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Does human life belong to us or God?

Great flood of killing has inundated the world in which we precariously live. Killing human beings is as easily justified as eating between meals. Pope John Paul II points out that we live in a culture of death – “we” including people all over the world, not just Americans. War, abortion, euthanasia, terrorism and suicidal fanaticism wash over our world in death-dealing storms.

 As in other forms of evil and sin, we need to look into our hearts and souls to discern what causes these things. Jesus makes it clear that “ … from the heart come evil thoughts, murder, adultery, unchastity, theft, false witness, blasphemy.” (Matt 15:19) The questions we must face in dealing with killing require deep and thoughtful answers. We dare not any longer settle for simple slogans.

And the controlling issues? Well, they are many. They deal with revenge, justice, self protection, control over others, our human egotism and political power. Powerful voices are raised in positions found on both sides of these issues, arguing with great persuasion. Moral theologians are presently debating the requirements for a “just war” along with a new category, namely “humanitarian war.” The debates are open and vigorous.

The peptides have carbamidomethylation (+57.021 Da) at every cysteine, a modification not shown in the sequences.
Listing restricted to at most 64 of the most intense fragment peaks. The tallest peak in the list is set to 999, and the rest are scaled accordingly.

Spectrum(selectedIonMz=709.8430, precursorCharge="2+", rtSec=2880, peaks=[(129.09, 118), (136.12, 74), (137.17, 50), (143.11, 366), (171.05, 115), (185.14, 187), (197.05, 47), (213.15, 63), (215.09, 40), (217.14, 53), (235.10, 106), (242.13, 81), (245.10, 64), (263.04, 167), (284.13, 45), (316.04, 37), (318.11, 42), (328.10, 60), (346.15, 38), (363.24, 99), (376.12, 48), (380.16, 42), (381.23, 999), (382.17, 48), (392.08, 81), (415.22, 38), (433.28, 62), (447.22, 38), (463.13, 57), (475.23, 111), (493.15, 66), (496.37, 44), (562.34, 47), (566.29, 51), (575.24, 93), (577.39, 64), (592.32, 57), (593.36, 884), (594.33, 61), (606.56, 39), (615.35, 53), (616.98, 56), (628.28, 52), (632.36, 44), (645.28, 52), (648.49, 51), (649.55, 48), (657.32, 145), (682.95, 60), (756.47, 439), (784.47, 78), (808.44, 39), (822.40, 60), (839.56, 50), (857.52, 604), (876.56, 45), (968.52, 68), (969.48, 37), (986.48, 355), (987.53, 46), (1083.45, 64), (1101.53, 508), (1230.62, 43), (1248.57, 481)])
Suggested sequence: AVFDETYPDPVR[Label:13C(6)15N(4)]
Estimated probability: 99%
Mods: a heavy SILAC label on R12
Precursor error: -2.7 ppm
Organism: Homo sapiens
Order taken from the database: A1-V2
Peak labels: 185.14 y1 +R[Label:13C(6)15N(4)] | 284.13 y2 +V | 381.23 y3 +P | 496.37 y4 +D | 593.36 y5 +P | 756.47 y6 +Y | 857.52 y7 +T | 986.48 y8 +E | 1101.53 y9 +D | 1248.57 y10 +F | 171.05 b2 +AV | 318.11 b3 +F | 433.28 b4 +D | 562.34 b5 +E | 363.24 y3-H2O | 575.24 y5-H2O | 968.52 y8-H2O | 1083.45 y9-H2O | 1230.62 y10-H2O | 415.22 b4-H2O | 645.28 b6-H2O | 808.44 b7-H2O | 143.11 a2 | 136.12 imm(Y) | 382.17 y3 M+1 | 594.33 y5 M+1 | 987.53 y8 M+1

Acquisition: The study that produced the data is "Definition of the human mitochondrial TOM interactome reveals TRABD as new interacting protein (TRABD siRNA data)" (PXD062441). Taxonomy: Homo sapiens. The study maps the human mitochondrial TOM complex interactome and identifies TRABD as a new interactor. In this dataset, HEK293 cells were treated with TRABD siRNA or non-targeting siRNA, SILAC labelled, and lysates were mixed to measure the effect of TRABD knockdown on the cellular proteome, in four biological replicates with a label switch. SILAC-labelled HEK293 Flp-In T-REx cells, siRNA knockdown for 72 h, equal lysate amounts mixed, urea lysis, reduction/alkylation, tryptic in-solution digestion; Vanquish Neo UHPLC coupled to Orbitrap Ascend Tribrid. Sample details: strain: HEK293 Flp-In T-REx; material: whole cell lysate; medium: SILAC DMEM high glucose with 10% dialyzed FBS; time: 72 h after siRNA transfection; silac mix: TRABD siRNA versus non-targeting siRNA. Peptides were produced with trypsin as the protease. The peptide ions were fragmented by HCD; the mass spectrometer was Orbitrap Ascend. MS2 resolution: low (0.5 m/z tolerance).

Among those voices, there is one who has consistently, courageously and forthrightly spoken – Pope John Paul II. Taking the phrase coined by the late Cardinal Joseph Bernadin of Chicago, “the seamless garment of life,” our Holy Father has written extensively and deeply in defense of human life. He has based his thinking on the divine image, the sacred presence of God, found in each human life, no matter how badly any particular human being may be deformed either by physical sickness or by sin.

In our own thinking about these questions we need to begin by asking two fundamental questions: 1) Does human life belong to God or to us?, and 2) Do we believe that restoration is possible as long as a person remains in life?

If one claims that human life does not belong to God, or that it doesn’t really matter, then all discussion and analysis stops. If one believes that restoration is not possible, then one is checkmating God. Once these questions are passed, however, we can then proceed into further discussion about Catholic teachings dealing with preserving, protecting and defending life, both with respect to the innocent as well as to those who have been found guilty.

Each one of you in your faith has a voice to be heard in the total vox populi. You have a vital and life-giving role to play in the formation of our public policies dealing with these human life and death issues. No one of us can afford to let others decide these matters for us.